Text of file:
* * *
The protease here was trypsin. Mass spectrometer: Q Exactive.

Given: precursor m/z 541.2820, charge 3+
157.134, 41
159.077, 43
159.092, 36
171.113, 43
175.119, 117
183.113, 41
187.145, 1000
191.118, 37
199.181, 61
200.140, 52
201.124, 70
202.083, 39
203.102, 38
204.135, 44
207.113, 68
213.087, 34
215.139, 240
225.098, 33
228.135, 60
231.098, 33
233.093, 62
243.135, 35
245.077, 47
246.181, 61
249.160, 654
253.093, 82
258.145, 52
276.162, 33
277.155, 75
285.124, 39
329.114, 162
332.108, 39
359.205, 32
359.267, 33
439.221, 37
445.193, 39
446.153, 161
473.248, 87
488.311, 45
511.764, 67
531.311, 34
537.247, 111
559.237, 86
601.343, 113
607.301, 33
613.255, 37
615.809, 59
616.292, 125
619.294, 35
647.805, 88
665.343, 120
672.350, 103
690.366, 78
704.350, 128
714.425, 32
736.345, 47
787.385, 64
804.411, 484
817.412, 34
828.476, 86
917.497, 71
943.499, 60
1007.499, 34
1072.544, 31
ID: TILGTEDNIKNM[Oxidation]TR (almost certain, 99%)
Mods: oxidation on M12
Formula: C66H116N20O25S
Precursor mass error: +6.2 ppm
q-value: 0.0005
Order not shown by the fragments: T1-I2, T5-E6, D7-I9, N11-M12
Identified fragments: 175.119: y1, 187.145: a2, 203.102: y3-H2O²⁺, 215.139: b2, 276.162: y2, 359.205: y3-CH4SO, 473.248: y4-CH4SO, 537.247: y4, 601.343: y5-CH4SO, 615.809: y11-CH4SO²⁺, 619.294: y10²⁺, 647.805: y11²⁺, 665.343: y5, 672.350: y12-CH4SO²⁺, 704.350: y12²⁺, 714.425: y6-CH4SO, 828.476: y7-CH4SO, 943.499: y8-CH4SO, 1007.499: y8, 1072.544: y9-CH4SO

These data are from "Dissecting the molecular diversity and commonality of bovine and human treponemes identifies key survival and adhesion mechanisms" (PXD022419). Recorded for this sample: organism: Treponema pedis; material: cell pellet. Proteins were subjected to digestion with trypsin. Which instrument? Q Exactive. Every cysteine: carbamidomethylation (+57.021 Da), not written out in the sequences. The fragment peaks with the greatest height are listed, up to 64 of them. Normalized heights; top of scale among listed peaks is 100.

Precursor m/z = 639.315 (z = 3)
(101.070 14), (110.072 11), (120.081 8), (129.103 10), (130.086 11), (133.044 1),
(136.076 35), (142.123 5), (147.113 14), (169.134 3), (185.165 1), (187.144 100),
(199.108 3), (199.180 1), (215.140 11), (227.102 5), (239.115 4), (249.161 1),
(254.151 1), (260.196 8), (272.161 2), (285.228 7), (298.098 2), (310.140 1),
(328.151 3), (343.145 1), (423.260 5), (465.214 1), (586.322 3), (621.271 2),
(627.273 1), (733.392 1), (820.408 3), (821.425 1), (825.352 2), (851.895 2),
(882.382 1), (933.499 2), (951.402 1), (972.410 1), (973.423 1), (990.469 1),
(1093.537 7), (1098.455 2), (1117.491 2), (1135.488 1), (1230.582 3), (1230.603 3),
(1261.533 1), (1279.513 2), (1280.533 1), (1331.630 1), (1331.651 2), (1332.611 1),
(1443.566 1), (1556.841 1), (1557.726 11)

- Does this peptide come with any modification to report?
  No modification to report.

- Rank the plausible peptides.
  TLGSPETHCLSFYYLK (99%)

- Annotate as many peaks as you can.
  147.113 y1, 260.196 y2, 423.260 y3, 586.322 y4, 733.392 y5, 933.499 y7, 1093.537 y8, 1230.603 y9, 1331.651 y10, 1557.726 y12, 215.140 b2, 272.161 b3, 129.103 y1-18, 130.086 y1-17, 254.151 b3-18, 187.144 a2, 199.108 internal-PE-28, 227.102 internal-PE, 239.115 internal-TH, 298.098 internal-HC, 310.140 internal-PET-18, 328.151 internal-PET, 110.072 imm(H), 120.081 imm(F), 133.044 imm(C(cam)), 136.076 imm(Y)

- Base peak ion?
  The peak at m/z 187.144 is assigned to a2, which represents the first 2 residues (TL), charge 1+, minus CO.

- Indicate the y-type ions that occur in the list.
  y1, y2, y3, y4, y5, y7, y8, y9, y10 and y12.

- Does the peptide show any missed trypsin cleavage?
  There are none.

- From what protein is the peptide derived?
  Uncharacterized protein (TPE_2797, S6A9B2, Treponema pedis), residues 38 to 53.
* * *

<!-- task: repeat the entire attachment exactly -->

The protease here was trypsin. Mass spectrometer: Q Exactive.

Given: precursor m/z 541.2820, charge 3+
157.134, 41
159.077, 43
159.092, 36
171.113, 43
175.119, 117
183.113, 41
187.145, 1000
191.118, 37
199.181, 61
200.140, 52
201.124, 70
202.083, 39
203.102, 38
204.135, 44
207.113, 68
213.087, 34
215.139, 240
225.098, 33
228.135, 60
231.098, 33
233.093, 62
243.135, 35
245.077, 47
246.181, 61
249.160, 654
253.093, 82
258.145, 52
276.162, 33
277.155, 75
285.124, 39
329.114, 162
332.108, 39
359.205, 32
359.267, 33
439.221, 37
445.193, 39
446.153, 161
473.248, 87
488.311, 45
511.764, 67
531.311, 34
537.247, 111
559.237, 86
601.343, 113
607.301, 33
613.255, 37
615.809, 59
616.292, 125
619.294, 35
647.805, 88
665.343, 120
672.350, 103
690.366, 78
704.350, 128
714.425, 32
736.345, 47
787.385, 64
804.411, 484
817.412, 34
828.476, 86
917.497, 71
943.499, 60
1007.499, 34
1072.544, 31
ID: TILGTEDNIKNM[Oxidation]TR (almost certain, 99%)
Mods: oxidation on M12
Formula: C66H116N20O25S
Precursor mass error: +6.2 ppm
q-value: 0.0005
Order not shown by the fragments: T1-I2, T5-E6, D7-I9, N11-M12
Identified fragments: 175.119: y1, 187.145: a2, 203.102: y3-H2O²⁺, 215.139: b2, 276.162: y2, 359.205: y3-CH4SO, 473.248: y4-CH4SO, 537.247: y4, 601.343: y5-CH4SO, 615.809: y11-CH4SO²⁺, 619.294: y10²⁺, 647.805: y11²⁺, 665.343: y5, 672.350: y12-CH4SO²⁺, 704.350: y12²⁺, 714.425: y6-CH4SO, 828.476: y7-CH4SO, 943.499: y8-CH4SO, 1007.499: y8, 1072.544: y9-CH4SO

These data are from "Dissecting the molecular diversity and commonality of bovine and human treponemes identifies key survival and adhesion mechanisms" (PXD022419). Recorded for this sample: organism: Treponema pedis; material: cell pellet. Proteins were subjected to digestion with trypsin. Which instrument? Q Exactive. Every cysteine: carbamidomethylation (+57.021 Da), not written out in the sequences. The fragment peaks with the greatest height are listed, up to 64 of them. Normalized heights; top of scale among listed peaks is 100.

Precursor m/z = 639.315 (z = 3)
(101.070 14), (110.072 11), (120.081 8), (129.103 10), (130.086 11), (133.044 1),
(136.076 35), (142.123 5), (147.113 14), (169.134 3), (185.165 1), (187.144 100),
(199.108 3), (199.180 1), (215.140 11), (227.102 5), (239.115 4), (249.161 1),
(254.151 1), (260.196 8), (272.161 2), (285.228 7), (298.098 2), (310.140 1),
(328.151 3), (343.145 1), (423.260 5), (465.214 1), (586.322 3), (621.271 2),
(627.273 1), (733.392 1), (820.408 3), (821.425 1), (825.352 2), (851.895 2),
(882.382 1), (933.499 2), (951.402 1), (972.410 1), (973.423 1), (990.469 1),
(1093.537 7), (1098.455 2), (1117.491 2), (1135.488 1), (1230.582 3), (1230.603 3),
(1261.533 1), (1279.513 2), (1280.533 1), (1331.630 1), (1331.651 2), (1332.611 1),
(1443.566 1), (1556.841 1), (1557.726 11)

- Does this peptide come with any modification to report?
  No modification to report.

- Rank the plausible peptides.
  TLGSPETHCLSFYYLK (99%)

- Annotate as many peaks as you can.
  147.113 y1, 260.196 y2, 423.260 y3, 586.322 y4, 733.392 y5, 933.499 y7, 1093.537 y8, 1230.603 y9, 1331.651 y10, 1557.726 y12, 215.140 b2, 272.161 b3, 129.103 y1-18, 130.086 y1-17, 254.151 b3-18, 187.144 a2, 199.108 internal-PE-28, 227.102 internal-PE, 239.115 internal-TH, 298.098 internal-HC, 310.140 internal-PET-18, 328.151 internal-PET, 110.072 imm(H), 120.081 imm(F), 133.044 imm(C(cam)), 136.076 imm(Y)

- Base peak ion?
  The peak at m/z 187.144 is assigned to a2, which represents the first 2 residues (TL), charge 1+, minus CO.

- Indicate the y-type ions that occur in the list.
  y1, y2, y3, y4, y5, y7, y8, y9, y10 and y12.

- Does the peptide show any missed trypsin cleavage?
  There are none.

- From what protein is the peptide derived?
  Uncharacterized protein (TPE_2797, S6A9B2, Treponema pedis), residues 38 to 53.